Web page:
October 27, 2014
Last Monday, a federal jury in Marshall, Texas forced the Federal Highway Administration to do what state directors of transportation could not – launch an investigation into the crashworthiness of the ET-Plus guardrail end terminal. The agency, which, two years ago accepted Trinity Industries’ old test reports and spent most of its efforts deflecting the concerns of state highway officials and the questions from journalists, ordered the Texas-based manufacturer of highway safety equipment to submit to a new testing regime.
But, the lead designer of the ET-Plus end terminal’s predecessor the ET-2000 and the attorneys for Joshua Harman, who sued Trinity on behalf of the U.S. government, have written to the FHWA urging the agency ensure that the end terminal is tested in a configuration that mimics the way it has failed in the field.
Harman, the president of SPIG, sued Trinity under qui tam provisions of the False Claims Act, in which a private individual can sue federal contractors on behalf of the government, alleging fraud. Harman had charged that Trinity modified the design of its original guardrail end terminal design, the ET-Plus, causing it to fail in crashes and injure and kill occupants in striking vehicles. The newer versions of the ET-Plus, manufactured in 2005, bear a dimensional change to the width of the guide channel, or “feeder chute,” through which the rail is extruded. Harman alleged that the rail jams in the narrower channel, causing it to fold in half, forming a spear that can penetrate the occupant compartment. In his suit, Harman alleged that Trinity changed the design without notifying the FHWA, as required, until seven years later, when he brought his concerns to the agency.
Among the damning evidence in the trial were five test videos showing the re-designed ET-Plus end terminal catastrophically failing and a November 9, 2004 email authored by a retired Trinity vice-president, Steven Brown. He proposed changing the guide channel from five inches to four to make the terminal eight pounds lighter and save $2 a unit, without telling the FHWA, as it is required to do: “If [the Texas Transportation Institute] agrees, I'm feeling that we could make the change with no announcement.” TTI, an arm of Texas A & M University, invented the ET-2000 and the ET-Plus, and was responsible for conducting the testing that would be submitted to the federal government in support of its application for approval. TTI agreed to the change without telling the government, and drafted a test report that failed to reference the change to the guide channel and other changes to the original design, first approved in 1999. Trinity President Gregg Mitchell testified that Trinity had no meetings to discuss the dimension changes and performance issues with the ET-Plus, and did no evaluations of the product.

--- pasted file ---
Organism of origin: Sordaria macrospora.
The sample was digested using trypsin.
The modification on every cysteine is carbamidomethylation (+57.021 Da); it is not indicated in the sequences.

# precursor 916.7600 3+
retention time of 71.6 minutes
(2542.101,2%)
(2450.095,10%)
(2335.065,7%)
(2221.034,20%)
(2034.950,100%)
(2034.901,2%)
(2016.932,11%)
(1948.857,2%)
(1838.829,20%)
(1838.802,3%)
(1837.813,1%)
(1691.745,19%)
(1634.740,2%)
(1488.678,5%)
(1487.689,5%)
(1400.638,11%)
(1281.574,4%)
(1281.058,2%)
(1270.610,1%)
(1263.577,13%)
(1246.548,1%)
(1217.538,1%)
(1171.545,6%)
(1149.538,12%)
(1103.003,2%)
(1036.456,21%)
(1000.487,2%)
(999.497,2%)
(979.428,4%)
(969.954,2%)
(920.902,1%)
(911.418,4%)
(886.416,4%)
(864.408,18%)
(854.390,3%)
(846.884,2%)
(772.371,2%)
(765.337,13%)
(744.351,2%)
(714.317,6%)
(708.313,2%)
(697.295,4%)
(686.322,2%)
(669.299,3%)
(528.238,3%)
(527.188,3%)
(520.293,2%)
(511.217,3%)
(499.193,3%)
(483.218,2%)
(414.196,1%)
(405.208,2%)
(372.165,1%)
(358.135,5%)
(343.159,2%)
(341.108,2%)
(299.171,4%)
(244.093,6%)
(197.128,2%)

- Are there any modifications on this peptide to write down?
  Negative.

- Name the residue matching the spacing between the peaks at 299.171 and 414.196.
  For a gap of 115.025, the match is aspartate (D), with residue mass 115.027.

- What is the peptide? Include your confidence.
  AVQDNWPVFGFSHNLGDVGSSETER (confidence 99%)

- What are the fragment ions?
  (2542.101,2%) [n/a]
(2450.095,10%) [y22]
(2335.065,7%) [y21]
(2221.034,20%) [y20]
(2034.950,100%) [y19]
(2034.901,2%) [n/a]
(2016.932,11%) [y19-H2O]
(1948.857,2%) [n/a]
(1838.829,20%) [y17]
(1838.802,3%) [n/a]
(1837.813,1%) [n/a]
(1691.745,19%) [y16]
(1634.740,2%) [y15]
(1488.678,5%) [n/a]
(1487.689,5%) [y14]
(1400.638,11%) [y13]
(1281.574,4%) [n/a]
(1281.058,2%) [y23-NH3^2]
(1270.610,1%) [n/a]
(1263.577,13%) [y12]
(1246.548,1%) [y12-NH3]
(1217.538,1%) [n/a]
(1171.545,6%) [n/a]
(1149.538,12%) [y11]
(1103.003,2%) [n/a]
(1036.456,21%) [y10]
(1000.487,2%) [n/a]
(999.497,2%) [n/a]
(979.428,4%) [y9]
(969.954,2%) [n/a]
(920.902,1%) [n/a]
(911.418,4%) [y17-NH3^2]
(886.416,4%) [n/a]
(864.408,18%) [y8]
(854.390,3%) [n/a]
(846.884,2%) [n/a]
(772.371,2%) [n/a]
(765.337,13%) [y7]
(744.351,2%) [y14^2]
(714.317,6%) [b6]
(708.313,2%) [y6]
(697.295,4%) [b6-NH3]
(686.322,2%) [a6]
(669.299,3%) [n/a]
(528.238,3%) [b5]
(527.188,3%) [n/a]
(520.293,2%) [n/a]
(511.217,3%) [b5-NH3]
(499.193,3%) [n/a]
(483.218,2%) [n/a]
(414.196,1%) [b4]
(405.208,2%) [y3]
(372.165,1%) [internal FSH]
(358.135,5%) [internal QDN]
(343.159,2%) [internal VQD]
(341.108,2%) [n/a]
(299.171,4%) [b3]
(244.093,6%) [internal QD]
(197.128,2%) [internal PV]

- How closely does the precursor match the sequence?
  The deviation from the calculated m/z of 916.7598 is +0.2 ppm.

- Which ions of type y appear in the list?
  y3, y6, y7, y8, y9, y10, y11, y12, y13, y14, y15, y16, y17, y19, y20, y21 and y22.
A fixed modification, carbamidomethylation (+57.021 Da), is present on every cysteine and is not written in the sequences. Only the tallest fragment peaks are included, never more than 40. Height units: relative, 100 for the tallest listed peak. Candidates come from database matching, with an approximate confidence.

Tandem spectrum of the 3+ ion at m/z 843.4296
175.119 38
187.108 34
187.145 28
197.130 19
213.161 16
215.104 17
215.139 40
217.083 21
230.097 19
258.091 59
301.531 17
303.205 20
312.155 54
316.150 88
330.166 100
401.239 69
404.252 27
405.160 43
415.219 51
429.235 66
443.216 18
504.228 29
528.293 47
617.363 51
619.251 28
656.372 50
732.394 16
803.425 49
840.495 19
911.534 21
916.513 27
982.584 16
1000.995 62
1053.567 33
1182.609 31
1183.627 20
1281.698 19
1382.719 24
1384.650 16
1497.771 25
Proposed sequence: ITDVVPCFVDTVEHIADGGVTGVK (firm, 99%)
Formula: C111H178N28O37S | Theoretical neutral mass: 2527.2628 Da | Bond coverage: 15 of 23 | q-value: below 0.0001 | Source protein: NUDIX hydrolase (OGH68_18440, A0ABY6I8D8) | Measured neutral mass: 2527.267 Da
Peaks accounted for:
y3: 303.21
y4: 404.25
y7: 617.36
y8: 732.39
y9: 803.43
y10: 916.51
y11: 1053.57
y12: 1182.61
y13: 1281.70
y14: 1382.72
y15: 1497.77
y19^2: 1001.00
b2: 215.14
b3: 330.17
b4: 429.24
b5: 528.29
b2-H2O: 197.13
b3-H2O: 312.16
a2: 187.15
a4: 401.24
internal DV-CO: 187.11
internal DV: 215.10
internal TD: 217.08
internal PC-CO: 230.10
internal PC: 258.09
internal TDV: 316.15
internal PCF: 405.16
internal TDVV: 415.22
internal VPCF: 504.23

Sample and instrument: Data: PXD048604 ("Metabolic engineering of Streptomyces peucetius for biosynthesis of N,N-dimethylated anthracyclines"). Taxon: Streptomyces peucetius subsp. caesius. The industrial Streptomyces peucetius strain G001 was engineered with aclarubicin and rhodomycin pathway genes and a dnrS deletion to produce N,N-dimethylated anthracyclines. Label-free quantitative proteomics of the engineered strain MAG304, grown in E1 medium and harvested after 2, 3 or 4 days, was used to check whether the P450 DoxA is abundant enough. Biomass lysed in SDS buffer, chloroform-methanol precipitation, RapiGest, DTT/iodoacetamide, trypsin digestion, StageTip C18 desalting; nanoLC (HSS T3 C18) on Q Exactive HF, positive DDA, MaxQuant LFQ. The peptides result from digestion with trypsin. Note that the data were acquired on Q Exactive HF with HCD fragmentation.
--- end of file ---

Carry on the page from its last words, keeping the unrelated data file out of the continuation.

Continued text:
On the eve of the qui tam trial, the FHWA directed each of its field administrators to immediately gather ET-Plus crash data from state Departments of Transportation. After the jury found Trinity guilty of fraud and awarded the U.S. government trebled damages of $175 million, the agency directed Trinity to submit a plan for additional crash testing by Friday, or risk having its acceptance letter revoked. The agency specified that the testing be performed by a nationally accredited testing facility, excluding the TTI. In addition, whichever testing facility is chosen could not have ever tested the ET-Plus previously and was required to disclose any financial interests it has in roadside safety hardware. Trinity announced that it has stopped all shipments of ET-Plus end-terminals until the testing is completed.
The FHWA is requiring Trinity to subject the ET-Plus end terminal with the 4-inch guide channel to four different tests set forth by the National Cooperative Highway Research Program (NCHRP), using three different guardrail heights.
It is the omissions in the test protocol that have alarmed Dr. Dean Sicking, who designed the ET-2000 while at the Texas Transportation Institute, now at the University of Alabama at Birmingham School of Engineering. He deemed “the most egregious behavior by Trinity Industries was not their failure to adequately test the ET-Plus. Instead, the primary deception perpetrated by Trinity and TTI was hiding the failed crash test results of low angle, head-on, and offset-impacts of the very ET-Plus that was installed across the nation.”